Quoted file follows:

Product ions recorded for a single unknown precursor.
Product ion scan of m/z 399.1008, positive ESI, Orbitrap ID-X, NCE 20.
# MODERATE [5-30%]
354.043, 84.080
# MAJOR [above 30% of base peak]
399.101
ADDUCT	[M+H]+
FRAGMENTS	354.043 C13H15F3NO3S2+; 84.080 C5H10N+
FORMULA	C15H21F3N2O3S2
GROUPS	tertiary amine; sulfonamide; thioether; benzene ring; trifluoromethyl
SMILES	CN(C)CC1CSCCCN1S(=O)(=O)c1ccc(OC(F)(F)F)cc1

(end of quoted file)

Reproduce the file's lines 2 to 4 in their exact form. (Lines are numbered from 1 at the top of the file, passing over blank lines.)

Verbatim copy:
Product ion scan of m/z 399.1008, positive ESI, Orbitrap ID-X, NCE 20.
# MODERATE [5-30%]
354.043, 84.080